Commentary: We are powerless to resist the lure of sinful food

Commentary: We are powerless to resist the lure of sinful food

Sin taxes are unlikely to solve obesity as they do not change people's behaviour, but technology can - by helping us commit to eating healthy food, says one observer.

Obesity (1)
(Photo: Pixabay/Joenomias)

CANBERRA: The standard economic response to high and rising obesity is to levy what’s known as a “sin tax”. The thinking is simple – add a tax to the price of the undesirable food, this increases its price, and the demand for it goes away.

However, there are both theoretical and empirical reasons to think the end of the obesity epidemic lies not in sin taxes but innovation.

Behavioural economics teaches us that people don’t tend to make decisions by making fairly involved trade-offs between costs and benefits, as the theory of sin taxes assumes. We often respond to the demands of the moment using simple rules of thumb.

Prices, for instance, don’t matter too much (unless they’re exorbitant). This is because we just need to respond as best we can to what our bodies are telling us to do.

This is especially true of the decisions that contribute to the obesity epidemic.

DEMAND FOR FOOD IS “INELASTIC”

University of Queensland, Roy Baumeister, has established that a phenomenon known as “ego depletion” erodes our willpower.

Decisions about lunch or dinner come after long periods of difficult decisions at work or elsewhere. In this depleted state, we can become unable to control our impulses through rational thought about costs and benefits.

Further, food is not something we can substitute with an alternative – we must respond to the need for food. Economist Peter Earl has shown that such needs reduce the responsiveness of our simple rules of thumb to price, and thus to sin taxes. We simply grab what’s available as long as we can afford it.

What this means is that when you’re tired and hungry after a long period of work, you (literally) can’t think about making or searching around for a nutritious meal, and you just need a burger.

person eating burger
An illustrative picture shows a person eating a fast food meal. (File photo: AFP/Ben Stansall)

These theoretical observations align pretty well with the data. For instance, three major studies in the past decade have found that the demand for food is “inelastic”.

This means a 1 per cent change in price will result in a less-than-1 per cent change in demand.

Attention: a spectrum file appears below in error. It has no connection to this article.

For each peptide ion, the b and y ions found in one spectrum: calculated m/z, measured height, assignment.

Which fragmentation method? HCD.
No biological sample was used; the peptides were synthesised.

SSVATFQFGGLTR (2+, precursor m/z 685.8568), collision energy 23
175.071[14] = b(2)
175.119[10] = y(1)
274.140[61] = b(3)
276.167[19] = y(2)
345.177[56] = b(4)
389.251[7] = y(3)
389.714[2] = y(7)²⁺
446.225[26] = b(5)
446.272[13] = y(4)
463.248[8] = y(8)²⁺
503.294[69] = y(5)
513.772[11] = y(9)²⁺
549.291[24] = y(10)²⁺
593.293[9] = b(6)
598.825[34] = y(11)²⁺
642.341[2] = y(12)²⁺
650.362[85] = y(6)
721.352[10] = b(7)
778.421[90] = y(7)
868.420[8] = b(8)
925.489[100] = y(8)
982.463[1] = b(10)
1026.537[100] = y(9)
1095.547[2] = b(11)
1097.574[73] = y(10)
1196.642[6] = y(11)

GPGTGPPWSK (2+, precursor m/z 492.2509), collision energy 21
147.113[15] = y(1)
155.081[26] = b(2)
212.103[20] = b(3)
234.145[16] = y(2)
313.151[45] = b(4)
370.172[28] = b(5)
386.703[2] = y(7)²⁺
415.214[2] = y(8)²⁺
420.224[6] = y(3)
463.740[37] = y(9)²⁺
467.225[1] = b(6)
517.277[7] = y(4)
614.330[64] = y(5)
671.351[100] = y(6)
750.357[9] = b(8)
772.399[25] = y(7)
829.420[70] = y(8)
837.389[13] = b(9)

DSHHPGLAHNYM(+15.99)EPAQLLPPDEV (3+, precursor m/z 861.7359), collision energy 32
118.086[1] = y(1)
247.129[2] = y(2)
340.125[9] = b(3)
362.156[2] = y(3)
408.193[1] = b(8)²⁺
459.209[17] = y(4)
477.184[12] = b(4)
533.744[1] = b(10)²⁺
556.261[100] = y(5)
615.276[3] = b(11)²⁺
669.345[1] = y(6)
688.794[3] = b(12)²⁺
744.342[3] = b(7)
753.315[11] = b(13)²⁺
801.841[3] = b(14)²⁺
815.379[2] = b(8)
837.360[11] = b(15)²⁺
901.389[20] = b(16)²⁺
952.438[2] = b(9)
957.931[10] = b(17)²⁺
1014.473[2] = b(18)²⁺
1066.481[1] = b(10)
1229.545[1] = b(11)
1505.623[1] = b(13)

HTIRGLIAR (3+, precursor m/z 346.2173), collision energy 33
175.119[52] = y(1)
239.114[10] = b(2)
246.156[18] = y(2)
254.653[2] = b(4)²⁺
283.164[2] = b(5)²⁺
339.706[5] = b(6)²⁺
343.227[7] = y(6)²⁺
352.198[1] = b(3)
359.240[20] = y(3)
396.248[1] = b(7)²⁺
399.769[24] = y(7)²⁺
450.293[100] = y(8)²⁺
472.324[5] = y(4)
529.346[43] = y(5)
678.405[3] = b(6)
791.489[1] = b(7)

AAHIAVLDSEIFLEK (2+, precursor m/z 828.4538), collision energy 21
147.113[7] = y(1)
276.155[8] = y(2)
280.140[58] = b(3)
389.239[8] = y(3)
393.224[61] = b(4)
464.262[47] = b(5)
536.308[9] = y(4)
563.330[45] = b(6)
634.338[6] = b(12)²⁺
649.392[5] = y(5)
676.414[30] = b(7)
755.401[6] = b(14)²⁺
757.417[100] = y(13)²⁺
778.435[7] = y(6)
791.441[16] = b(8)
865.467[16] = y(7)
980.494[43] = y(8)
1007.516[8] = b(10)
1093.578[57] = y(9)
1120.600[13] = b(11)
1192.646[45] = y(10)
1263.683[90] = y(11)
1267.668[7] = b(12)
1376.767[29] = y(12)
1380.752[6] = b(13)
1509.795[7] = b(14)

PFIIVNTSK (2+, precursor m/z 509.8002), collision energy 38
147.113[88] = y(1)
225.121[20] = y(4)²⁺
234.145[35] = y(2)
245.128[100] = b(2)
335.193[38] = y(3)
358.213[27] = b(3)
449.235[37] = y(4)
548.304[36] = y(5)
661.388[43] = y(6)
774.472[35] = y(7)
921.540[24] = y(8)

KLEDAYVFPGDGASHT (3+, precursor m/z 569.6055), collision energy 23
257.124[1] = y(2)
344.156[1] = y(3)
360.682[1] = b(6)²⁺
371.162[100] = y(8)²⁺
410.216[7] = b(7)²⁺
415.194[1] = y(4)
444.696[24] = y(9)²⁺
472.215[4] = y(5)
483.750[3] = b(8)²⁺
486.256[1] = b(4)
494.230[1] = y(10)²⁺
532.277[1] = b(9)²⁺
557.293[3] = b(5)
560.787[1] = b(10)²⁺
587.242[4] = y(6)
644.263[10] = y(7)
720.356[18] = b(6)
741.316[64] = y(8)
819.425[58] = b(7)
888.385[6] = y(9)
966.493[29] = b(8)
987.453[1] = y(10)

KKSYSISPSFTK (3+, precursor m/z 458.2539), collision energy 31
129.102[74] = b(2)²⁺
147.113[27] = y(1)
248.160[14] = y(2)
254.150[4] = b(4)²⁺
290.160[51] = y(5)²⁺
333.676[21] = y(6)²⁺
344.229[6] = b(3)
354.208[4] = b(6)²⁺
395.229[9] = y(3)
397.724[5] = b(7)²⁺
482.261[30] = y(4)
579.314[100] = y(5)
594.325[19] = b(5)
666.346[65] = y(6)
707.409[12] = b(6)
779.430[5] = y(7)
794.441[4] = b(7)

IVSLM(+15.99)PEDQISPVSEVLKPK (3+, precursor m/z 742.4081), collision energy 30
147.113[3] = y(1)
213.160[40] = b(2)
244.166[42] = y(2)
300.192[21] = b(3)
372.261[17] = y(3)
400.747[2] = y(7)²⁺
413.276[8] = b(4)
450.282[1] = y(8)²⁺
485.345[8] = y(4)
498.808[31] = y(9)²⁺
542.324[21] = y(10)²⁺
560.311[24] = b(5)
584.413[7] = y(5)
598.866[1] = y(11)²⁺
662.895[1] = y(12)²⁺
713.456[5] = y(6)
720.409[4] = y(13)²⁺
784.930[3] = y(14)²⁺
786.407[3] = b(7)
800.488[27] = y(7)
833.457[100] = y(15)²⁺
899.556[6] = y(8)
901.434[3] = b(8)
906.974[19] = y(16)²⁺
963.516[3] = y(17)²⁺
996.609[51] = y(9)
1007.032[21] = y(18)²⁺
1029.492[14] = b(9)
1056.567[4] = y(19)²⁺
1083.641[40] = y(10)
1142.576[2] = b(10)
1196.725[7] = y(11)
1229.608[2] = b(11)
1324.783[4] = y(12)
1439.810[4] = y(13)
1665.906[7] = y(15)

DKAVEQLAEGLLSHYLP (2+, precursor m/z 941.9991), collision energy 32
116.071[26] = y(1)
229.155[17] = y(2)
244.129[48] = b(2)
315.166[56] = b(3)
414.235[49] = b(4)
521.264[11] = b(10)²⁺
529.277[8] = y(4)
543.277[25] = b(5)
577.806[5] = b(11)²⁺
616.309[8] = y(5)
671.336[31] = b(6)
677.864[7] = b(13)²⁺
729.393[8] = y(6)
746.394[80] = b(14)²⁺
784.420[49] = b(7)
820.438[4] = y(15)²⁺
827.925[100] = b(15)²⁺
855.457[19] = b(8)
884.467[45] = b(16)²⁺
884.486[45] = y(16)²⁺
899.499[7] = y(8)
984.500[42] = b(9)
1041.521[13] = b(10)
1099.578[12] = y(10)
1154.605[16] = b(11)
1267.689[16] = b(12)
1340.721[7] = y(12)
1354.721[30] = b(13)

Another study on sugary drinks suggested the decrease in demand that occurs for these might correlate with an increased demand for alcohol.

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INNOVATION MAY BE A SOLUTION TO OBESITY

Given what we know about the responsiveness of demand for unhealthy food, researchers at the University of Georgia have argued sin taxes might be a poor way to respond to the obesity epidemic.

That obesity overwhelmingly affects the poorest means the effect of a sin tax would probably be to extract significant taxes from them without substantially changing their behaviour.

But given people likely don’t want to eat badly, more innovation may be the solution.

Social and political theorist, Jon Elster, has drawn on an idea from ancient mythology to develop the theory of “rational pre-commitment”.

Much like Odysseus tied himself to the mast of his ship to stop himself from falling for the deadly seduction of the Sirens, we can use technology to commit ourselves to eating a healthy lunch or dinner.

These technologies might be very simple (like setting a limit on your spending), or they may create “anchors” that stick out even in an ego-depleted state to make unhealthy choices really unpalatable.

For instance, Dan Ariely designed a scheme where people committed to forfeiting a 25 per cent discount on their groceries if they didn’t buy healthier foods. You might even (another Ariely idea) design an app that automatically donates money to something you hate unless you eat healthily.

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Fairprice to offer 5 percent discount on in-house wholegrain
(Photo: Nadia Jansen Hassan)

If people really do worry about their inability to eat well, then behavioural economics suggests there’s a market for such technologies to emerge which will have the effect of reducing demand for unhealthy foods.

On the supply side too there’s a market for alternatives to the unhealthy foodstuffs we buy when we’re depleted and unable to make rational choices. Hard work isn’t going away, so people are going to need food that’s quick and cheap and easy for lunch and dinner.

There’s a gap in the market which the likes of fast food fills. Some attempts have been made already with “healthy” fast foods, but what’s needed is something that better competes with sugary and fatty alternatives.

Alternatively, companies might even gain an edge in the job market were they to take responsibility for their workers’ health and bring back something of a cafeteria culture, with healthier foods provided free or at a nominal price.

The obesity epidemic is a significant challenge for our society. And behavioural economics shows us that levying sin taxes is unlikely to solve it without some perverse effects. 

But it also points to great opportunity for entrepreneurship and innovation to fill not one but two gaps in our markets.

We need only some bright-eyed kids with a laptop, a willingness to innovate to solve a social problem, and some knowledge of behavioural economics.

Brendan Markey-Towler is a researcher at the School of Economics at The University of Queensland. This commentary first appeared on The Conversation. Read it here.


Source: CNA/nr(sl)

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